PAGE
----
It’s a great field and such a rewarding career. It can be tough to make a living but if you are passionate enough and market yourself well – you can do phenomenal!
Certifications that I recommend/like: ACE, NASM, ACSM and others. Basically, I recommend going with a certification that is NCAA accredited because every gym and fitness studio will hire you base on it.
Best of luck in your jounery,
I would just like to reword your question to reflect my view of any profession. So, I would ask:
How do I begin the long journey of getting certified/educated to be a fitness professional?
Anyone that feels getting a certification is the end of the process is just looking for a job, not a profession. Jobs are usually boring. Professions are for a lifetime.
Get a degree or certification. Then learn and learn and learn some more. Look for areas of study in the world of fitness that interest you and become as knowledgeable as you can. Practice what you learn. Seek assistance in applying what you learn when you are unsure. Don’t be to proud to ask for help or to ask questions.
Many people (if not most) who work as fitness professionals begin as fitness enthusiasts. The first step, as I see it, is a change in perspective: what you learn will no longer just be about what works for your own body, but what will work for the clients with whom you work, and what you do when you work with a client or student will not be about your own fitness, but about them.
There are many training programs. Some people do a university degree. There are a number of programs available, with different foci: wellness, human kinesiology, exercise science, even nutrition. A degree is not necessary to become a trainer, but it is an excellent way to learn what you need to know, and to position yourself to command respect as someone entering the profession. You could decide to do a series of workshops, or even online training. Whatever you choose try to have some hands on training if possible, and try to choose the best program you can afford, rather than the cheapest and fastest.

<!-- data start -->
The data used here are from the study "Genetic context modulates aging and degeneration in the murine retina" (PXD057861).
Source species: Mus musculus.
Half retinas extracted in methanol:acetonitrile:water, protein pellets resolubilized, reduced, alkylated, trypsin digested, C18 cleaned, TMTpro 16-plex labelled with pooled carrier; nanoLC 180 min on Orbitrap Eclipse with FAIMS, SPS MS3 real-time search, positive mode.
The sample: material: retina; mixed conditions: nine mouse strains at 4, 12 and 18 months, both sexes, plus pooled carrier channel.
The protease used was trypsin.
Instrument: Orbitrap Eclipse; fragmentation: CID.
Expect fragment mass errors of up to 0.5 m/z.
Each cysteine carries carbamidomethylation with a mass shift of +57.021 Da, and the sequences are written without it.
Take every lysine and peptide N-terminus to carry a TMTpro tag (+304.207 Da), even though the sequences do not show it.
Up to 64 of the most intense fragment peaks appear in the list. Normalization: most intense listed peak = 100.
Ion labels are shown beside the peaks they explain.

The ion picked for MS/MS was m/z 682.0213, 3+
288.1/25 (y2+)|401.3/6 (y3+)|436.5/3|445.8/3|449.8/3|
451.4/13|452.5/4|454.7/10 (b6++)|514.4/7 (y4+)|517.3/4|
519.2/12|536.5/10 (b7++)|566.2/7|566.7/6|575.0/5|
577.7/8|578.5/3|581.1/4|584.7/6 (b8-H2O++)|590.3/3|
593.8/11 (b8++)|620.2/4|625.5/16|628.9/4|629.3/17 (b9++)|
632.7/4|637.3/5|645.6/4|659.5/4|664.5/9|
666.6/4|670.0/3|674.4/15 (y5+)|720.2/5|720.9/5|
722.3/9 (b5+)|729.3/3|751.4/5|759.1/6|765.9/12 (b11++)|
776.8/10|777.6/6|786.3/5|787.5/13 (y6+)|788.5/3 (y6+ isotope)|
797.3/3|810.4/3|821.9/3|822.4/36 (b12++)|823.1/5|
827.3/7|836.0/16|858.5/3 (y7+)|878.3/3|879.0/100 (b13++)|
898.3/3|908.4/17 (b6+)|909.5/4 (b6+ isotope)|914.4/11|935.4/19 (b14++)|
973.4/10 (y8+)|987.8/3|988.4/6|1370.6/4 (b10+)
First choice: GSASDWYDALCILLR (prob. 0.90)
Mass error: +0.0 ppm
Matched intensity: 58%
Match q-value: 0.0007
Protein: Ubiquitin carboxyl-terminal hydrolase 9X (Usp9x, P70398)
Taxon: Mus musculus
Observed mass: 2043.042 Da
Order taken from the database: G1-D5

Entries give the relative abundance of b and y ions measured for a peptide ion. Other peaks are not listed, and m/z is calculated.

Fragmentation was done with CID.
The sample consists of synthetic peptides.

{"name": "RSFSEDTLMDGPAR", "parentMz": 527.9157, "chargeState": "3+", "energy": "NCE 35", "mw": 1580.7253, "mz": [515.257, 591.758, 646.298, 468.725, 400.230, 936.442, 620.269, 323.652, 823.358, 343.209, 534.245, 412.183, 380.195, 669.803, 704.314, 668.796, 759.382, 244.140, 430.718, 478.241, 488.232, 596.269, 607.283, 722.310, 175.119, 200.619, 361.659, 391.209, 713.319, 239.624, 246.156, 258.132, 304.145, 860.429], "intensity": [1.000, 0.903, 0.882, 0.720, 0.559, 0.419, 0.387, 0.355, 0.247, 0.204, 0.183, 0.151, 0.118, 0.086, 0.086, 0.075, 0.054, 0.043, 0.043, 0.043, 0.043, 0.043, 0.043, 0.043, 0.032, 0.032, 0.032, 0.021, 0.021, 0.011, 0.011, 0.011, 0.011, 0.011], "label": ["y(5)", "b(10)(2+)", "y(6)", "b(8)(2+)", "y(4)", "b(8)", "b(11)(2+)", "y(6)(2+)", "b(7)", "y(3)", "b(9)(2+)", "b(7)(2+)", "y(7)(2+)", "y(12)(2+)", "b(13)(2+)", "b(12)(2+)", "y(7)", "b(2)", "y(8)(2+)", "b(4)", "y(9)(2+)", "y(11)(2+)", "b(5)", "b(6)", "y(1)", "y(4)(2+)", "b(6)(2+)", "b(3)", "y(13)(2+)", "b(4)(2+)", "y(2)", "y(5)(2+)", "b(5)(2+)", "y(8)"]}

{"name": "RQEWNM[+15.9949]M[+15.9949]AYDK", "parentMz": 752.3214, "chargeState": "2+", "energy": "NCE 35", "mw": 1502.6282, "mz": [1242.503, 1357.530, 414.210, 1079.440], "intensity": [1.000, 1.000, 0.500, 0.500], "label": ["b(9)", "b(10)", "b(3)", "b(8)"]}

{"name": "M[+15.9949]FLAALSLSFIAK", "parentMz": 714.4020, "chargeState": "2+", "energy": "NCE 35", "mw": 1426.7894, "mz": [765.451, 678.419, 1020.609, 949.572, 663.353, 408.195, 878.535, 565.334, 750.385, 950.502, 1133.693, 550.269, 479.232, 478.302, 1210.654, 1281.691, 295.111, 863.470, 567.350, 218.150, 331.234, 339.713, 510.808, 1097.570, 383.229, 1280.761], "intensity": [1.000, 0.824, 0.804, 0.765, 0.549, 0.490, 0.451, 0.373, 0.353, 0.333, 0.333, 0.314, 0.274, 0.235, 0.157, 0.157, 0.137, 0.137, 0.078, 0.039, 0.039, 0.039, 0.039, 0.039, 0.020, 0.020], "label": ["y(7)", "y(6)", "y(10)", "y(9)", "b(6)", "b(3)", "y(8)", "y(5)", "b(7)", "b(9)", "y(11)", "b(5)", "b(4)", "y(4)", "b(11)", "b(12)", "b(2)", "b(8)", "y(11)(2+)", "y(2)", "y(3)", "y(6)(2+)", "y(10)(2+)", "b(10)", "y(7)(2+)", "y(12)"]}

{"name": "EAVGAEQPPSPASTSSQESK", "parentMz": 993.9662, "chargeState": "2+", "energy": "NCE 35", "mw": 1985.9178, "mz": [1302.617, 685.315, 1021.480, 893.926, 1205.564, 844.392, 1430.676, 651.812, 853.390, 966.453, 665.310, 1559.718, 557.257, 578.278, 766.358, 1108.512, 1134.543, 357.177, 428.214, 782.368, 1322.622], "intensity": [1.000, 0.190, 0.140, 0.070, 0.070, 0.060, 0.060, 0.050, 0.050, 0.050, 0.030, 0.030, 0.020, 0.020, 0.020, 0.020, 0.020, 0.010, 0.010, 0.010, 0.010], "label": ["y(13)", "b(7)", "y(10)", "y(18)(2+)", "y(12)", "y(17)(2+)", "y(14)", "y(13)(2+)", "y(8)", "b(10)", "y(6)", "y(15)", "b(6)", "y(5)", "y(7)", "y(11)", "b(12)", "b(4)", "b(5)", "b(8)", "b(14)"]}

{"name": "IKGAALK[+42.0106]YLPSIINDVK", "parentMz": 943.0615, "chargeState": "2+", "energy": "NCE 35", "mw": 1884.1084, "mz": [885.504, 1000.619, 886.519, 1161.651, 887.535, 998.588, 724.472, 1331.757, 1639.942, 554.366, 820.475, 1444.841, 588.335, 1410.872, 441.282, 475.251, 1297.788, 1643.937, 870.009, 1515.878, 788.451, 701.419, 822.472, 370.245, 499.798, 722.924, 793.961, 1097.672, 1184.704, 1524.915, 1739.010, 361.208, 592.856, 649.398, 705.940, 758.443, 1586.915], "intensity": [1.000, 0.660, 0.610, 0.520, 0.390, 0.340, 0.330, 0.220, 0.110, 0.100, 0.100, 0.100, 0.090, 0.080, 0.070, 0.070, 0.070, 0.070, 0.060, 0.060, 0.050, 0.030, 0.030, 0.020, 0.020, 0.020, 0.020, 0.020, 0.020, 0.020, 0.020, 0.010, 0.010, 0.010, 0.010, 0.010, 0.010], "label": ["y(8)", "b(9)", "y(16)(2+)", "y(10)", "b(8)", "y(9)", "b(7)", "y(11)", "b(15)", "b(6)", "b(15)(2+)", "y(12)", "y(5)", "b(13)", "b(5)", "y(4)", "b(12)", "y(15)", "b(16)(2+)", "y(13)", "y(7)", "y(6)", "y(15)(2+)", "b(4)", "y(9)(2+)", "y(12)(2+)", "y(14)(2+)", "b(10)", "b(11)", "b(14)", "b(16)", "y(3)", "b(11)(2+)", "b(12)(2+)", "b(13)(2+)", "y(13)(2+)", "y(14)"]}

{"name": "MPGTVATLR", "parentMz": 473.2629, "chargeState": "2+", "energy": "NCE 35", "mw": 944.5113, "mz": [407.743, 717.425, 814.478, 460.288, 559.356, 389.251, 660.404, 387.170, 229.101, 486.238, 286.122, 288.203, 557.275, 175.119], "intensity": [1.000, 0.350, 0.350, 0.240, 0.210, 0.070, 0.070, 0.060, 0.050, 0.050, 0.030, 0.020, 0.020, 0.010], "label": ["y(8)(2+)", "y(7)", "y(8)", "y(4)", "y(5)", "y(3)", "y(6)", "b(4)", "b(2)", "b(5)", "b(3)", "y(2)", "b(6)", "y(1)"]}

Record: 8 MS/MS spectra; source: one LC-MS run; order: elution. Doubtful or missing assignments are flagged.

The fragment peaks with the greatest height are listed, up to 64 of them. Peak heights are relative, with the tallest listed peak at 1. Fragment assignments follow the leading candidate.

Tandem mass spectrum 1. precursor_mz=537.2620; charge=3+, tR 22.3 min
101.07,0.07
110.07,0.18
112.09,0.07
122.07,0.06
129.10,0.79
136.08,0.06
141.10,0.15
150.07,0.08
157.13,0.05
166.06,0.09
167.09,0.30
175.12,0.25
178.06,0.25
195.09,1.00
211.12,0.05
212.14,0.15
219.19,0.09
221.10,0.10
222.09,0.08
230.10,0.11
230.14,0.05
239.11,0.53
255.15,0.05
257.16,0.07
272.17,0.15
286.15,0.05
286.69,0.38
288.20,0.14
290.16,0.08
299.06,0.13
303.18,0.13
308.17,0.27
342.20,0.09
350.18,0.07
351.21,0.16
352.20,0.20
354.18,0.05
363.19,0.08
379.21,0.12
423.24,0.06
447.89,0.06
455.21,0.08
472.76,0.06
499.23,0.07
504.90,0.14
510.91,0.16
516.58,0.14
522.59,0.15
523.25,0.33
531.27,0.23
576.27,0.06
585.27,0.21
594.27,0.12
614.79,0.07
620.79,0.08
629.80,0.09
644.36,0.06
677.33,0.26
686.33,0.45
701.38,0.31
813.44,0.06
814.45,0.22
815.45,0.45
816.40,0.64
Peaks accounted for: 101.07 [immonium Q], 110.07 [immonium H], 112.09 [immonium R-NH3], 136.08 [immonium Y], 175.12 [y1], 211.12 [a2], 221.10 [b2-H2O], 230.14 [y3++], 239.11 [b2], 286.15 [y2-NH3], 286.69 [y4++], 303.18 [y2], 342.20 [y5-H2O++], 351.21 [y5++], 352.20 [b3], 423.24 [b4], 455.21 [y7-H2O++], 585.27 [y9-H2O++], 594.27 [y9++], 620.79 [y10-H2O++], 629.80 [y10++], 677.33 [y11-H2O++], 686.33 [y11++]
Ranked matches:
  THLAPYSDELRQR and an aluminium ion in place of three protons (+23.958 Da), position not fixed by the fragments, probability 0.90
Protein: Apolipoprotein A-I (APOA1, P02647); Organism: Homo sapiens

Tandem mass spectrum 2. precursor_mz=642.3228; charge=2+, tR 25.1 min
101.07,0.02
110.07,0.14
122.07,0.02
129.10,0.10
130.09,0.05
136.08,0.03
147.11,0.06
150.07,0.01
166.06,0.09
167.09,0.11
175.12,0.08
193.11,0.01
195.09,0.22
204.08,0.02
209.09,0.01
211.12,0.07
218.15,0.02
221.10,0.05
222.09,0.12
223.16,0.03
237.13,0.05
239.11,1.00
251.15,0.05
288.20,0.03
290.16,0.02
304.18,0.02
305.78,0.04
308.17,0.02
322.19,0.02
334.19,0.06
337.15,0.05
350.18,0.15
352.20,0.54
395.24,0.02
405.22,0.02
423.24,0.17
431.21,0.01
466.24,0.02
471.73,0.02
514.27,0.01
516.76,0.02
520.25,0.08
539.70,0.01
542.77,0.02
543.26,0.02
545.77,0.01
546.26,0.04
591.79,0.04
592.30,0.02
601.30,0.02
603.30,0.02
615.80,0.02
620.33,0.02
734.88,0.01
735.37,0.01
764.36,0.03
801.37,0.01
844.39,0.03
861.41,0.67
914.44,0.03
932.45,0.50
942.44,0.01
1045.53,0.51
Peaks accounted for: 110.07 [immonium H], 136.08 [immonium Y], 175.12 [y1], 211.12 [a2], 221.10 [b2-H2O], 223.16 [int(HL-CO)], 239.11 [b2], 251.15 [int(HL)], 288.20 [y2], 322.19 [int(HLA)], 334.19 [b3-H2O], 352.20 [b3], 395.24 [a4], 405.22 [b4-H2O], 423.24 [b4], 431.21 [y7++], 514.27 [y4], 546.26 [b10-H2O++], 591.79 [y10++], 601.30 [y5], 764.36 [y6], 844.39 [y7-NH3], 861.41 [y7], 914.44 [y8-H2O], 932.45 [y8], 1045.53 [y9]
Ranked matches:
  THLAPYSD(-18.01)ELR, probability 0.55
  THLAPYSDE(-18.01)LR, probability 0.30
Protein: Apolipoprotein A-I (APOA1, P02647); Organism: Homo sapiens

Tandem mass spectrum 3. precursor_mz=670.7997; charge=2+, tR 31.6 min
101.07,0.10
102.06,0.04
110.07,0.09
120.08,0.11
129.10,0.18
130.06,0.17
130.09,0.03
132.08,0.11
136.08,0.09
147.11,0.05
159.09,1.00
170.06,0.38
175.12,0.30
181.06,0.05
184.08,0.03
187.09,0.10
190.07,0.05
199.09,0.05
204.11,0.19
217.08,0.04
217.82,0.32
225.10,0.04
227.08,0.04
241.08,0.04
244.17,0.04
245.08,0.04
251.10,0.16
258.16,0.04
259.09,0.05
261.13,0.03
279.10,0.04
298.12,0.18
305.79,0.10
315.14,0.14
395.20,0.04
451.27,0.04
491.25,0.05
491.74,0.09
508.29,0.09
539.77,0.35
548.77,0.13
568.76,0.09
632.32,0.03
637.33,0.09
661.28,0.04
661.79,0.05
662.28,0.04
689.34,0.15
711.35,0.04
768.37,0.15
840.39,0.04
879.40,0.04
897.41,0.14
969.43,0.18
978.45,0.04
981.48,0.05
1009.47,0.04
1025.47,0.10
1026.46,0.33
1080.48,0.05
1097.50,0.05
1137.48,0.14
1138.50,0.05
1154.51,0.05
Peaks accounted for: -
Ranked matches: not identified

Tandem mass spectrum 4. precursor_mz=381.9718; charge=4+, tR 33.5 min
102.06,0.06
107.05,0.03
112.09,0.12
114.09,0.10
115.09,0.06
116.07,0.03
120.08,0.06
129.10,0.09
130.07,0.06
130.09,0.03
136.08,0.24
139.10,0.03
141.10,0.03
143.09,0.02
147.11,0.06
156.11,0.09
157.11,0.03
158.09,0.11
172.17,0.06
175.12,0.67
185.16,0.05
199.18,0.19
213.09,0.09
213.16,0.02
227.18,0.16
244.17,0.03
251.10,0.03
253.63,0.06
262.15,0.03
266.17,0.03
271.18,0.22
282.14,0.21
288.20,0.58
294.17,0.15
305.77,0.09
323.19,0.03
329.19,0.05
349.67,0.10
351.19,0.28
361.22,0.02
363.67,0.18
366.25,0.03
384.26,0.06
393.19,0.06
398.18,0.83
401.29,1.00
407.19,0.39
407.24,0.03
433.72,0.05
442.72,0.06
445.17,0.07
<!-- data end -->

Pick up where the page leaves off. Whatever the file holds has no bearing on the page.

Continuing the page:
Once you finish whatever training you decide to take you will need to take a certification exam. There are quite a number of these as well. Some are well respected in the industry, and some are not worth the paper on which they are printed. Here is one source to start to compare options:
You might also see if you can shadow a working trainer, or find an internship, or perhaps even take some work at a fitness facility in another capacity, so you can start to learn from the inside. Some companies even offer training.
One who works in fitness needs to have a strong understanding of anatomy, physiology, kinesiology, psychology as it relates to things like motivation and adherence, as well as things like legal issues of running a business, fitness technology, injury prevention, special populations, the effects of medications, and functional training, as well as a thorough understanding of the principles of designing and individualizing an exercise program.
And of course, one has to continue to keep up with industry trends and current research.
Fitness is a great place to be. I wish you luck.